If you copy the code provided in this post, and replace [MP3_file] with the url of your mp3 file, then a flash player will appear in your post, allowing your readers to listen to the audio from within your post, as well as using iTunes or other RSS readers. The player will look like this (image only):

From what I understand, the player can only play mp3 files, which is a bit limiting. Obviously, this is just one way of going about sharing a podcast, if you have other suggestions please let me know by leaving a comment.

Thursday, October 28, 2010

Digital storytelling in the Digital Youth Project

We have just been discussing digital video and digital storytelling in our last class. In the class, I described experiences with one project which utilizes digital video in the tertiary context, and I have just come across this video, describing the Digital Youth Project, which uses digital storytelling in the secondary school context. I thought you might like to take a look and leave your comments.

As an afterthought, if you found that video useful, and would like to have more like it sent to your email inbox, you can sign up for the free e-newsletter at Edutopia, a source of a lot of good material for educational technology.

Thursday, October 21, 2010

Events in Second Life

One of these days I really should take the plunge and attend one of these conferences in Second Life. I've just come across this summary of the recent SLanguages conference, 15-16 October.

The summary is interesting for the range of different events and activities that were hosted, and there are plenty of pictures and videos that give an idea of the potential for SL to bring together geographically disparate individuals around a common idea. Among the events at the conference were 2 theatre plays, one of which you can see recorded here (skip to about 47s for the beginning of the intro).

When you first come across Second Life, it is not immediately obvious what to do, or how you can use it in language teaching. If you're interested in SL and education, then I think the best way to learn more is to join one of the educational groups in SL, and learn from the residents.

Tuesday, September 7, 2010

Class blogs and class websites

Blogs are very flexible platforms that can be used in a range of ways to support learning in general, and language learning in particular. Take a look at these blogs to get some idea of their potential (not all of these are currently active):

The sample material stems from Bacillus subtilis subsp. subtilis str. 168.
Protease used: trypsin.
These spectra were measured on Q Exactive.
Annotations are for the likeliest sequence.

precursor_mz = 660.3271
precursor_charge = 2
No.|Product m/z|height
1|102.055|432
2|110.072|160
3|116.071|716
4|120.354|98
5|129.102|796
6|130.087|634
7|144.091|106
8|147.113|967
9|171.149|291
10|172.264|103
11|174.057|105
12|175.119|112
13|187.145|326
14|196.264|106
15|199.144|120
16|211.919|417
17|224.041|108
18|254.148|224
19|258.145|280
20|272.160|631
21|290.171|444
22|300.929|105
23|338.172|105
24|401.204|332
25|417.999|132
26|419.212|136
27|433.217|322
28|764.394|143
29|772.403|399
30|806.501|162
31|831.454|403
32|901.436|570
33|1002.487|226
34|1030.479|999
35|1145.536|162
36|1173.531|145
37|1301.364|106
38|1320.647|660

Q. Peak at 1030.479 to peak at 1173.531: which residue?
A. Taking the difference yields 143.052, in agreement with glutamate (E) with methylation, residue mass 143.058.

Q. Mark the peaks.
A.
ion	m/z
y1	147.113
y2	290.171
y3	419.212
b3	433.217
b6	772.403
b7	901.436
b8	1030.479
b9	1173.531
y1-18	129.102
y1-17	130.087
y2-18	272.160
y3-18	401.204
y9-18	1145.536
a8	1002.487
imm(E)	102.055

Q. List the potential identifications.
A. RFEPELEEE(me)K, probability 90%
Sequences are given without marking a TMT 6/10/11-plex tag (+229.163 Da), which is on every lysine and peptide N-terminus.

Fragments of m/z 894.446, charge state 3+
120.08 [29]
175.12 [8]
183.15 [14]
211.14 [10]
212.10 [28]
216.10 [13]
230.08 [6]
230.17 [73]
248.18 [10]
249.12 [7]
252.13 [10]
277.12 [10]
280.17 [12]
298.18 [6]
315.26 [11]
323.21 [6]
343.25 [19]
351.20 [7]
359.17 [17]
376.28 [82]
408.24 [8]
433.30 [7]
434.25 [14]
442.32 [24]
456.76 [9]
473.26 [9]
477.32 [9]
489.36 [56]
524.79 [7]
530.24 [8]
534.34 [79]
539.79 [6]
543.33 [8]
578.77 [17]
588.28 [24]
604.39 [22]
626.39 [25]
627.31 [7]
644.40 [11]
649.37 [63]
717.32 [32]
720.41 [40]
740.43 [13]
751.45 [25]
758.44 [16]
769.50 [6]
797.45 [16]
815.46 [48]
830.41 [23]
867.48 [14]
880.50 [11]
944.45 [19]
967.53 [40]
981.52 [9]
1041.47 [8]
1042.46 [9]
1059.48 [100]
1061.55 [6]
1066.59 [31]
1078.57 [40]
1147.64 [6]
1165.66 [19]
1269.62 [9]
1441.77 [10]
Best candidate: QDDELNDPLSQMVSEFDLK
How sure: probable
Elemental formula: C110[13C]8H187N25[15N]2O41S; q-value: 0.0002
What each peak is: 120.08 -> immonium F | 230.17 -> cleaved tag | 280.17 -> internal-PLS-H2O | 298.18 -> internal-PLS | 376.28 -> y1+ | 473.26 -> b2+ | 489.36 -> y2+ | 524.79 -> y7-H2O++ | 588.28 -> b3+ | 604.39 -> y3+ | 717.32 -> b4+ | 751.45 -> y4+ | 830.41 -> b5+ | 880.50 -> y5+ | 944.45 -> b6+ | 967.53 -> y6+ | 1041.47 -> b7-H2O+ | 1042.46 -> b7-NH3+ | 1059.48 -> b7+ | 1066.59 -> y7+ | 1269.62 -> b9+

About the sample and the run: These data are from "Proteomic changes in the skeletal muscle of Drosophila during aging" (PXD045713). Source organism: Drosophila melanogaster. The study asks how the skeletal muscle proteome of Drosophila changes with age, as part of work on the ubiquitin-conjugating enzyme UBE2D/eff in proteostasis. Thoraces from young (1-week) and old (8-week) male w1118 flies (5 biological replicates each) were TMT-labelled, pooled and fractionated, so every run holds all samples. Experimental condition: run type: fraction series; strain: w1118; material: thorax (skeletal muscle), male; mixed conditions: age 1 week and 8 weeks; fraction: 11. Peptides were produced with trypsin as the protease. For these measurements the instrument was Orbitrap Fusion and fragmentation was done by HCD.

You might also like to check out the discussion of class blogs on Tom Barret's blog, or on Twitter (#classblogs).

As Ducate and Lomicka point out (articles here and here, but require library sign-in), reading blogs can be an important first step towards writing blogs. If you want to take their advice and spend some time locating appropriate blogs, then you (or your students) could make use of Google blog search or Technorati.

As we'll see, personalizing a blog can be a lot of fun, but you need to be wary of privacy concerns, and some people are reluctant to post a profile image to a public website. One obvious solution is to ask students to post a picture which has some personal significance for them, like a favourite place or animal. Another solution (which can be quite fun) is to have students create an avatar, using a tool like this one. You might also need some photo-cropping tool like Photoshop, or an online tool like this one.

When it comes to designing a class website, one possible platform is Google sites. Before you leap in, it's a good idea to think about the affordances that Google sites offers, and how you might use a class website to support language learning outcomes. You can get an initial idea by taking a look at a couple of Google sites templates for teachers, here and here, and reflecting on whether this kind of content would be useful in your context. The next step is to come up with a design that is tailored to your particular teaching and learning context.

Wednesday, September 1, 2010

Back to school

Well the campus is once again buzzing with life, as students and teachers alike return to the classroom and hit the books. It's good to be back, and I'm looking forward to exploring how we can best put new technologies to use in the service of language education.

With that in mind, I recently came across this back to school guide on using new media in education (by Edutopia), and thought I would share the link so that you can download it and see what you think of the ideas. The guide is full of up-to-date resources, websites and web tools that you can use with your students, and there are also suggestions about how you might use them. To download the guide you just need to provide your name and email address, and there is also an option to sign up for updates from Edutopia, which I highly recommend. Edutopia is a very rich site which has a lot of good content and provides a useful forum for educators who are interested in using technology in their classes.

[Flickr image by kyz]